I want to become a colonial power, but I need a woman. If I had a woman, I could plant my flag on her body. Then I would be a colonial power. First, I need a flag. I don’t like flags with stripes, but I like flags with symbols. Before I become a colonial power, I need a flag with a symbol that I can plant on a woman’s body. Gandhi used a spinning wheel, so I can’t use that. Actually, I shouldn’t mention Gandhi at all. He was an anti-colonial power. But that doesn’t mean he didn’t colonize women. Just not with his flag. I don’t need to colonize women anyway. I just need to colonize a woman. Than I could start my own empire. My empire might have more than one woman though. I would also like lots of coastline. If my empire had lots of coastline then the beaches would attract women that I could colonize. Here’s a problem. I want a woman to colonize but I keep thinking in terms of women. Are many women better than one woman? If I colonize a woman, I have a household. If I colonize women, I have an empire. What kind of emperor would I be? Would I be kind to my minions? Is minion the right word? What do you call the people in an empire? I will call my people women. After all, I am the emperor. I can call them anything I want, but will my women love me? Probably not. I can’t even get it together enough to come up with a flag to plant on them, but they do like powerful men, so I better get cracking. Okay. First task of the assembly: Design a flag I can plant on the woman (women?) I am going to colonize. I want to see it on my desk in the morning. I don’t care if you have to work all night. Are there any women working with you who are on all night? Would they like something to eat? Here is twenty bucks. Why don’t you go out and get some pizza, but be sure to bring me a receipt. I can put in for reimbursement from the state treasury. If I am to be a colonial power, I must keep the accounts straight. Which brings me to the subject of taxation. Everyone who has a piece of pizza will be taxed one dollar. Please leave your money in the cup on the table. I am a kind colonial power, but I am not stupid. I don’t want to get ripped off by a bunch of pizza eating women. I know your kind. You move in. Hang out on the beaches. Eat lots of pizza and go home without designing anything. That way you get fed and I don’t get a flag. Without a flag, I don’t become a colonial power. Without a flag, you all get a free ride. I haven’t even become a colonial power yet and already there is a revolution. I need secret police. With enough secret police, I could be a great colonial power. There is a piece of paper hanging on the wall near the door. If you want to join my secret police, don’t put your name on it.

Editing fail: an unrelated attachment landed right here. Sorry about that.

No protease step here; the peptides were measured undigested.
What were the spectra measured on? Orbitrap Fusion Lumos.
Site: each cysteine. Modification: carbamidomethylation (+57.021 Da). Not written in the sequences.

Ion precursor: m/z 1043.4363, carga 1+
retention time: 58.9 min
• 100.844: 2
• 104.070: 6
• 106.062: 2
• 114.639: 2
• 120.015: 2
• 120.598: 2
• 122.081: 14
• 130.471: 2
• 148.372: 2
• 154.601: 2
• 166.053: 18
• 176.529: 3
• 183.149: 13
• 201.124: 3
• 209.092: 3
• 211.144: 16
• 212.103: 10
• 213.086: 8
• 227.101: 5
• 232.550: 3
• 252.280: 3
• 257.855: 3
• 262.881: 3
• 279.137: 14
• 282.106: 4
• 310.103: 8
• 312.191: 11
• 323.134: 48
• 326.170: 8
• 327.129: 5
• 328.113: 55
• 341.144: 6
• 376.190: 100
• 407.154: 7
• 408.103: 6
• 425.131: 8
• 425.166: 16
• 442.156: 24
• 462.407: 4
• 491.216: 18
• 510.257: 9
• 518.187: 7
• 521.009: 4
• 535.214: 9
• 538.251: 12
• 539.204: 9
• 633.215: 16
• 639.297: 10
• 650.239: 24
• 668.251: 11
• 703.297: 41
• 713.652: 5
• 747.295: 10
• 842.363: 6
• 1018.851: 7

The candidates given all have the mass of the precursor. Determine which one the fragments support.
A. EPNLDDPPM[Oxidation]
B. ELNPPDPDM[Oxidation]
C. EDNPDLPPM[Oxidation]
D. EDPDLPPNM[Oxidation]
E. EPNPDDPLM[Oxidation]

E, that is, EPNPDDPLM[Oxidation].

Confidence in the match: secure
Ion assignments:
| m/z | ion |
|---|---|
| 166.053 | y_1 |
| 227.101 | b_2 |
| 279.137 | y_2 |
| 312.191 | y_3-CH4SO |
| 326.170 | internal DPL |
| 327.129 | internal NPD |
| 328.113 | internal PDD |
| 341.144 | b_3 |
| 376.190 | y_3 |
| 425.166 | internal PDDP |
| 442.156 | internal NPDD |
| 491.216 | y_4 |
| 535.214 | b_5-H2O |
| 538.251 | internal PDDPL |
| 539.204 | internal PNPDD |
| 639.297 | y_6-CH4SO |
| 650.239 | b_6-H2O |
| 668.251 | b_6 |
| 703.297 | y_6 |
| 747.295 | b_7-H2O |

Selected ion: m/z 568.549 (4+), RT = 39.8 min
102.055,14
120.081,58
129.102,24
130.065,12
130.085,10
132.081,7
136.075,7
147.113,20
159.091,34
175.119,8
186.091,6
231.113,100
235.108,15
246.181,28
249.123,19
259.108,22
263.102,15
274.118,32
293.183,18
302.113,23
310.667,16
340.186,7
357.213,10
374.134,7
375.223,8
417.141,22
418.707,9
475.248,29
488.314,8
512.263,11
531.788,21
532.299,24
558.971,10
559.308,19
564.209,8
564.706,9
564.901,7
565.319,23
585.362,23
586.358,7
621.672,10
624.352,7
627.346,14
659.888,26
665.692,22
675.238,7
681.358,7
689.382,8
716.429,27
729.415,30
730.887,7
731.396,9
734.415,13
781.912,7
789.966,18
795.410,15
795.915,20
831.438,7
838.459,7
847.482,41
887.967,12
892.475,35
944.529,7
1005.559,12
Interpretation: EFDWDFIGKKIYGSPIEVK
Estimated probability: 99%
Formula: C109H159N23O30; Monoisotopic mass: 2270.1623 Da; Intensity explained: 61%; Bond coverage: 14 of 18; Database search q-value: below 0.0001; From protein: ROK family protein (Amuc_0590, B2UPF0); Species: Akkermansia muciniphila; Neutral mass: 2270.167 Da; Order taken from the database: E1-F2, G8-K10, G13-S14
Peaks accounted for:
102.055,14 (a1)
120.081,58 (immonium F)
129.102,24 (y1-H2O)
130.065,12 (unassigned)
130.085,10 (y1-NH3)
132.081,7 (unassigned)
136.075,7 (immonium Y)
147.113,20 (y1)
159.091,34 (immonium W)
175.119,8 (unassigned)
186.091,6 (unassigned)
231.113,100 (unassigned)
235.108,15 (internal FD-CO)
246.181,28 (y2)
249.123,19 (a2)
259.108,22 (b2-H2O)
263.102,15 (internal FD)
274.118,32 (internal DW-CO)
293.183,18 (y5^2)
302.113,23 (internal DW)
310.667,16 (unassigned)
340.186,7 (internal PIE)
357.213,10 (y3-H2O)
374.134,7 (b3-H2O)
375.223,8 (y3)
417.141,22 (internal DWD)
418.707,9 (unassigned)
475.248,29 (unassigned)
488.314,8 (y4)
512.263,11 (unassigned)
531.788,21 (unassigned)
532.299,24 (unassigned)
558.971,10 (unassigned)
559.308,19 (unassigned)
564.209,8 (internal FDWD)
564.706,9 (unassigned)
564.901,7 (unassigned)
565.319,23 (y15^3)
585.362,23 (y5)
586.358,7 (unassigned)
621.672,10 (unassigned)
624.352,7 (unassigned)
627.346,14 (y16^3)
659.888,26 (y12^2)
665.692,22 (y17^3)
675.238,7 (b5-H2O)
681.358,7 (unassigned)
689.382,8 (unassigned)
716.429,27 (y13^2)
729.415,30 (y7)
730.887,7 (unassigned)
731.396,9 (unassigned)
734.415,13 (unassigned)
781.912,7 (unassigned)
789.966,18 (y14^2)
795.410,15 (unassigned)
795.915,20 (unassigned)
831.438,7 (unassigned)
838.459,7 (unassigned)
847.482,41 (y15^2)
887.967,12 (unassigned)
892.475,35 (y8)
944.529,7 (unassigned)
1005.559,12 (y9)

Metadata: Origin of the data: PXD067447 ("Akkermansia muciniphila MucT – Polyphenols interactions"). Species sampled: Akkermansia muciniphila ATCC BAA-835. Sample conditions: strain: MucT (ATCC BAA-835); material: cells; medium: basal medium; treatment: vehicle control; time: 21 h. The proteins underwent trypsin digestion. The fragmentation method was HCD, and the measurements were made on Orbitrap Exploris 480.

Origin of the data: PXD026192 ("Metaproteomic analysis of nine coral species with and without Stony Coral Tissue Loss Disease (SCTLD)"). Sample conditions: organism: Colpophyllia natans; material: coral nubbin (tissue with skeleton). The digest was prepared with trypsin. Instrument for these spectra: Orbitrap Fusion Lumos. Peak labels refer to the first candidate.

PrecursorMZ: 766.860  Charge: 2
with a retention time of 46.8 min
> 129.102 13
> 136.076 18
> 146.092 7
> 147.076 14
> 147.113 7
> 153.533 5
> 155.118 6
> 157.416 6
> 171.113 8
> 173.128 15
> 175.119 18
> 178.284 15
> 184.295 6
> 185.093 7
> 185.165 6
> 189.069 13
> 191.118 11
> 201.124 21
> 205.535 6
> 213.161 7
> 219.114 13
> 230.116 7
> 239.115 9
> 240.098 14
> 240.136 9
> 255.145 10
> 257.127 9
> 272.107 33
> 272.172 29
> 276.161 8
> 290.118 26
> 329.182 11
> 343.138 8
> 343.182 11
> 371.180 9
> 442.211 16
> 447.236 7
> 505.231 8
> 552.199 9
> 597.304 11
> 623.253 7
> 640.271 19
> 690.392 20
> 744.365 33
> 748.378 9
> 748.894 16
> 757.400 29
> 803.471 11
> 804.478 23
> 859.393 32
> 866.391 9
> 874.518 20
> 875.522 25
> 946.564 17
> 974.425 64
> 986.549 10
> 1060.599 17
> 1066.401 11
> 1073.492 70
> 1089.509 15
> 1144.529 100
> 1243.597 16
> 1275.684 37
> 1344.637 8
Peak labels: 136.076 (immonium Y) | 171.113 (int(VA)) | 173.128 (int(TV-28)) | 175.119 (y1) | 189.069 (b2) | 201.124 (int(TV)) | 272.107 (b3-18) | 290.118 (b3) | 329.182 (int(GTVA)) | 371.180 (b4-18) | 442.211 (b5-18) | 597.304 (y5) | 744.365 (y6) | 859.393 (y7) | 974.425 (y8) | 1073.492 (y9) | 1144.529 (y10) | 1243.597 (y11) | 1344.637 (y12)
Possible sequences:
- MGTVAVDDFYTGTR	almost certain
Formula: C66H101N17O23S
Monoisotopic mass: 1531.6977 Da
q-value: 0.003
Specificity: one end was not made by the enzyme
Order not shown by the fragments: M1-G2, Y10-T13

© 2016 Brian Wright